Yann Vano: Yeah. From the prior study, we already know that group one and four were associated with poor prognosis, poor response to sunitinib of course, but prognosis with higher rates of IMDC intermediate to prior group, group one and four. The main differences between one and four, that one were quite immune desert. And four were quite very inflammatory, very highly infiltrated by immune cells.

And not surprisingly in bionic, we found that the higher rate of IMDC poor risk group was group four. But we, and the higher rate of variable risk group as expected was in group two. Particularly in group two, there were nearly 40% of IMDC variable risk group, which is quite high. And we know that this group two is highly enriched in antigen disease factors. And it has been demonstrated by the work of Bernard Bouslog that this group is very driven by angiogenesis. So it is not surprising to see that in group two, we have high rates of, high response rate with TKI, around 50%, and a very good progression-free survival median at 14 months, around 14 months, which is quite similar to nivo-ipi arm in this group with 50% also of response rate and 11 months of median PFS for this group too. So group two is really a pro angiogenic group and enrich in IMDC variable risk group. We know that these patients are, their disease are driven by angiogenisis.

And for group one and four, it is, for group four it is clear that we have the high rate of IMDC poor risk group, in this group four. This is a very poor prognosis factor to part of this group. And that in this group, the IO based arm provided the best efficacy with best overall response rate, 44% with nivo, 50% with Nio-Ipi, which is higher than in group one. Group one, it's quite a challenging group because I think nivo and nivo-Ipi do not perform very well. 29% of response rate with nivo, 39 with nivo-Ipi, median PFS lower than eight months, or for both arms. It's quite challenging in this group, I think.

Pedro Barata: Right. That's a fantastic summary. And we're thinking as we are going through the numbers again, right, we're thinking, what can we do better, right.

And I guess, that kind of brings me to the next question, which is, this is a fantastic proof of concept in my opinion, right. And we start seeing other studies being explored, whether we use this gene expression signature or we use a different one, there's probably one of the best developed out there right now, similar to yours is perhaps the one from Emotion, right. That work from Tesobath and from Dr. Reeni, Dr. Moser and others. And there's actually one trial going on as we speak, another proof of concept randomizing patients based on those clusters.

But going back to BIONIKK, I guess the question is, of course things change, right. When you enrolled these patients was a few years ago, and now we have a boom of different IO based combos available. And so I guess the question is, what do next steps look like for, for BIONIKK? Are you working on a BIONIKK 2.0? How are you going to incorporate these IO-TKI combos for instance? Are you going to apply that to the group one, where the responses to IO don't seem to be as good?

But I'm wondering your thoughts about where can we go with it, for us to really bring it to the clinical practice? What we need to prove so that practicing physicians all over the world can actually start using this information to offer a personalized approach to their patients?

Yann Vano: I think it's a first step, but we have a lot of works to do because first it was made on frozen tumor tissue. And it's very difficult in the clinical practice to have frozen tumor tissue. So I think we have to, we are looking about a lot of biomarkers in C2 in FFP tumor samples.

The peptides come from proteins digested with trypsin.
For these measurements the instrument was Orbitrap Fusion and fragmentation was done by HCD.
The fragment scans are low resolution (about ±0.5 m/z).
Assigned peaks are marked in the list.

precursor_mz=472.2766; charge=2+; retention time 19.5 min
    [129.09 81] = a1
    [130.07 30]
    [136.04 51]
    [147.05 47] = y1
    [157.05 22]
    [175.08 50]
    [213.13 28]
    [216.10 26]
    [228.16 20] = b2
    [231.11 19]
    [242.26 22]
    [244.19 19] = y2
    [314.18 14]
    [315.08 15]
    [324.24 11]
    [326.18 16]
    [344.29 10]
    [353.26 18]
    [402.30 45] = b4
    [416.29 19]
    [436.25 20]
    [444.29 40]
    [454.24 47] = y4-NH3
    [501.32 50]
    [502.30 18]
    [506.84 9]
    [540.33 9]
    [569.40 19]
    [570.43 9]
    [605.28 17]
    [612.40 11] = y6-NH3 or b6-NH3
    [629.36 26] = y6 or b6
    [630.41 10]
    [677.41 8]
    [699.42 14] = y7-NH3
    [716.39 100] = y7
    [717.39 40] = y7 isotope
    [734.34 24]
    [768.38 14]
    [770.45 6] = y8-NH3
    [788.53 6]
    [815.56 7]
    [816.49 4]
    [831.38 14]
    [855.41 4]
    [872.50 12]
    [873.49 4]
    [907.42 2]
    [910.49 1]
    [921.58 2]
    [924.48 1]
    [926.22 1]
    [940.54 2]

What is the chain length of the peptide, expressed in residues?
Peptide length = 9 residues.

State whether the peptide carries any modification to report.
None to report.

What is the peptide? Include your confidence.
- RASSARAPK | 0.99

And I think the future relies on the availability of tumor samples. So I think we are currently working on finding some surrogate biomarkers that recapitulates these four groups, and to look at if we can do better in the prediction of response because you see that we are not reaching 80% of response rates.

Pedro Barata: Right, right.

Yann Vano: So we can do better. And we see with TKI, IO such as Pembro that we are very high in response rates. So we can, I think find a better way to send this patient. And this is currently ongoing. I think it's a very important to look and to put all the biomarkers that we are looking for in perspective, to think about the BIONIKK 2. So it's, I think it will come in the next month, but we have to look at all the institute biomarkers and probably in the blood circulating biomarkers.

We are looking at that and we are... The work that is ongoing it's to see if we can link something that happens in the past on the tumor tissue, in the primary tumor. And that I'll be reflecting in the blood at the baseline. I think it's very critical. And some work has been done in arterial tumors or other works on the repair trial of T cells and something like that.

I think as they are, the regular groups on frozen tumor tissue, it's not easily usable in routine clinical practice, frozen tissue. I think it's so difficult. It's too easy, to the cost is too high, but the transcriptome data in FFP samples, I think it's valuable. And with the lower cost, I think in the near future, we are working on that new biomarkers to find a better way to separate responders from non-responders.

Pedro Barata: You raise fantastic, fantastic points. I mean, we all want ideally, right, to have a less invasive methodology like liquid biopsy, right, that goes beyond CTDNA and explore these transcriptomic information to select our patients. That's fantastic. Dr. Vano, was such a pleasure to sit down and chat with you today. Thank you for giving us this personalized overview of BIONIKK, it's out at Lancet Oncology. Congratulations, again. It's a big effort. I didn't mention, but I think you have quite a few number of institutions helping, over 300 patients consider for this trial. I mean, what a big effort you guys did so big congratulations for the work. Fantastic work. I think it's the first of many as we discussed. And I'm looking forward to reading more of your work in the near future. Thank you.

Yann Vano: Thank you very much for invitation. Thank you.